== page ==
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Disease could leave patients with lasting damage

By Earle Gale in London | China Daily Global | Updated: 2020-07-15 03:32


New research suggests people who recover from a mild dose of COVID-19 could be plagued in future by chronic tiredness, insomnia, kidney disease, mobility issues, psychosis, spinal infections, and strokes, suggesting the cohort that favors catching the illness and getting it over with might want to think again.

The alarming list of potential long-term effects was revealed by researchers and doctors in Northern Italy, after they studied people who had been infected with the novel coronavirus in the hard-hit Lombardy region.

They concluded some people may never return to full health after encountering the virus, and that all age groups are vulnerable.

They also said the virus is, in fact, not a respiratory disease alone but an infection that impacts all organs in the body.

Roberto Cosentini, head of emergencies at Papa Giovanni XXIII Hospital in Bergamo, was in charge of treating people infected with the virus in the Lombardy region, where 6,000 people died. He is now warning people about the long-term effects of the virus.

He told Sky News: "At first, initially, we thought it was a bad flu, then we thought it was a bad flu with a very bad pneumonia … but, subsequently, we discovered that it is a systemic illness with vessel damage in the whole body, with renal involvement, cerebral involvement."

He said some people may be so badly impacted that they will be unable to return to work.

Cosentini told the broadcaster there are "a lot of complications or other manifestations of the virus".

"Now, we see a significant proportion of the population with chronic damage from the virus," he said.

The findings of the Italian doctors are similar to those of researchers at University College London, who identified serious neurological complications caused by COVID-19, including brain inflammation, delirium, nerve damage, and stroke.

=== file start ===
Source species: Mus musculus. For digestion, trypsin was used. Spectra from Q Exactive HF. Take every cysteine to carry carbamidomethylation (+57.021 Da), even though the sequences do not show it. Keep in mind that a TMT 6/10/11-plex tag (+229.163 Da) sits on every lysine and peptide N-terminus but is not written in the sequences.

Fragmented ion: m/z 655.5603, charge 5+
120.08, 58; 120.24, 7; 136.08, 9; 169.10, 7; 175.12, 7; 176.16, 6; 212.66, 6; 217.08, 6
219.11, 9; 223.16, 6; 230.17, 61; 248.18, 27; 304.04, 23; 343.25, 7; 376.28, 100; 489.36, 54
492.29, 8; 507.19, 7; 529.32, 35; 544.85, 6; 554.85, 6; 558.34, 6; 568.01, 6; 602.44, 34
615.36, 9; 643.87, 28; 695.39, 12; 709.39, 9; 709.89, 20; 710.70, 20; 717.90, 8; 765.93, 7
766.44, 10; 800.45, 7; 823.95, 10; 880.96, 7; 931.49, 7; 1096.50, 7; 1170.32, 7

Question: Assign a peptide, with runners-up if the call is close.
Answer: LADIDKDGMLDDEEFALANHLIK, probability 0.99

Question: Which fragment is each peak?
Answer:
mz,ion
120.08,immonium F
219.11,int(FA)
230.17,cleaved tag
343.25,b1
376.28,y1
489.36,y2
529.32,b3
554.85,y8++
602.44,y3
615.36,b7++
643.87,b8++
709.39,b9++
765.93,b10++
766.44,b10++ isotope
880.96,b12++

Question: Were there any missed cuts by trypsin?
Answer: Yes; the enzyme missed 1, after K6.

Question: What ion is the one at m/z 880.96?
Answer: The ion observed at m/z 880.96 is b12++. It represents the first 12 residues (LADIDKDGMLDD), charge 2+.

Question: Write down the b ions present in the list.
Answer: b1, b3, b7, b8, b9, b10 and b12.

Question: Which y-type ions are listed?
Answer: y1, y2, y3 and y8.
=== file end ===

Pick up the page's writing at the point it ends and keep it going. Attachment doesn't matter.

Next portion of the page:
They said people can experience these long-term problems without having experienced COVID-19 symptoms. Indeed, some patients have arrived at hospital with neurological disorders and then found to have had COVID-19 in the past.

Britain's Daily Express newspaper said the Italian research highlights the need for renewed vigilance, and the importance of strictly observing social distancing rules and of frequent hand-washing.

The Italian research is not the only piece of recent bad news for people who have been infected in the past with COVID-19 and who may have thought their problems were behind them.

Another recent study, from researchers at King's College London, found people who recover from the disease may only have immunity from future infections for a matter of months, leaving them open to getting it again.

The Guardian newspaper said the research showed 60 percent of people had "potent" levels of antibodies three weeks after they first had symptoms of the disease, but that only around 17 percent had them three months later.

Katie Doores, lead author of the study, told the paper: "People are producing a reasonable antibody response to the virus, but it's waning over a short period of time."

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